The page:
Working for Smart Growth:
More Livable Places and Open Spaces


A High-Water Mark(et) in Pequannock Township

Category: Innovative Land-Preservation Strategy
The Land Conservancy of New Jersey, Pequannock Township

Smart-Growth Challenge: How can a town turn developed properties vulnerable to flooding into public assets?

The Pequannock and Pompton rivers, along the eastern edge of Pequannock Township, have long attracted both residential and commercial development to their borders. However, that area suffers regular flooding events, causing extensive property damage and in some cases requiring the town to expend scarce resources on evacuation and rescue. Township officials knew they needed to find a long-term solution to this problem.

The concept of a riverside park was identified as early as 1950 in the township’s first master plan. However, the larger idea was not pursued until the early 1970s when, in an era prior to floodplain development regulations and wetland preservation legislation, the township leased a small piece of land called Aquatic Park in order to preserve it from development.

Following a major flood in April 1984, the township was approved for a $2.3 million Federal Emergency Management Agency floodway buyout in four targeted neighborhoods. The following year it was approved for a special legislatively directed New Jersey Department of Environmental Protection buyout, funded by Green Acres funding. While some property was acquired, no flood-prone homes were purchased through either of these programs.


A flooded property in Pequannock

Flood-prone property after demolition

Trails along the newly reclaimed open space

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In 2002, the township’s Open Space Advisory Committee prepared a proposal for a riverside park as the primary focus of the township’s open-space program, and the idea was accepted by the Township Council. Using a combination of county, state, and federal funding as well as its own Open Space Trust Fund, the township began to acquire and clear those residential parcels where flooding was frequent and severe. The township approached each property owner individually with an offer to buy the property at market value. During the first five phases of the project the township acquired 22 lots, and has linked them into a new community park now known as the Pompton Riverwalk.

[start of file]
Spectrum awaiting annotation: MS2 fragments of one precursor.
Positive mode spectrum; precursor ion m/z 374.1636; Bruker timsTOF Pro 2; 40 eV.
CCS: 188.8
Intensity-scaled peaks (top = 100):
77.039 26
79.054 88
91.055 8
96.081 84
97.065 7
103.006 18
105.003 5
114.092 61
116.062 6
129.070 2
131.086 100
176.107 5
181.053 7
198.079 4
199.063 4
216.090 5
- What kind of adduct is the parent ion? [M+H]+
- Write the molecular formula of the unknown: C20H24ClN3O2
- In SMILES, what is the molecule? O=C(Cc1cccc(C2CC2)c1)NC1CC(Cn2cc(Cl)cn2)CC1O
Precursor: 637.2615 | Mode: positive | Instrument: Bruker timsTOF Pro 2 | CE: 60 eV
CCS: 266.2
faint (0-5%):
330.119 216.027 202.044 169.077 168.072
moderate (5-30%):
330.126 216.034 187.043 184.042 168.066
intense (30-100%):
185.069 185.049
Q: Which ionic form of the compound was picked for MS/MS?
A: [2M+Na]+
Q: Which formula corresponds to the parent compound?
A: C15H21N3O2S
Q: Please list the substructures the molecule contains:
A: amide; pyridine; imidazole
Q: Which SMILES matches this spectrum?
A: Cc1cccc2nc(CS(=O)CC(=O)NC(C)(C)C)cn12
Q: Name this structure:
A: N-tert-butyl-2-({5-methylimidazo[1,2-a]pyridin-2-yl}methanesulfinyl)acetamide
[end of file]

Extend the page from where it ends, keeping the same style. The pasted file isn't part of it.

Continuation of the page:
The project has achieved tremendous success under the leadership of Pequannock Township and the Pequannock Township Open Space Advisory Committee, with the assistance of The Land Conservancy of New Jersey. The Morris County Board of Chosen Freeholders, with the support of the County Open Space Committee, has provided $2.5 million in grant funding, matched by $2.3 from the New Jersey Department of Environmental Protection Green Acres program. The Riverwalk program ties in closely to elements of the Morris County master plan, which has urged acquisition of open-space property as a means of flood control and has encouraged the expansion of the county’s linear park system.

This project has resulted in a new initiative, the first of its kind in New Jersey, that makes Morris County a full funding partner in flood mitigation and protection for towns experiencing loss due to severe flooding. The requirement for funding from Morris County is that any such initiative must have an open-space benefit, as is done within the Pompton Riverwalk. In 2012, Morris County’s new Flood Mitigation Program received numerous applications from communities for funding to acquire and preserve flood-damaged properties and convert them to recreational open space, following what has become known as “the Pequannock model.”

Supporting Partners: Pequannock Township Open Space Committee; Morris County Board of Chosen Freeholders; Morris County Dept. of Planning and Development; New Jersey Dept. of Environmental Protection Green Acres; Federal Emergency Management Agency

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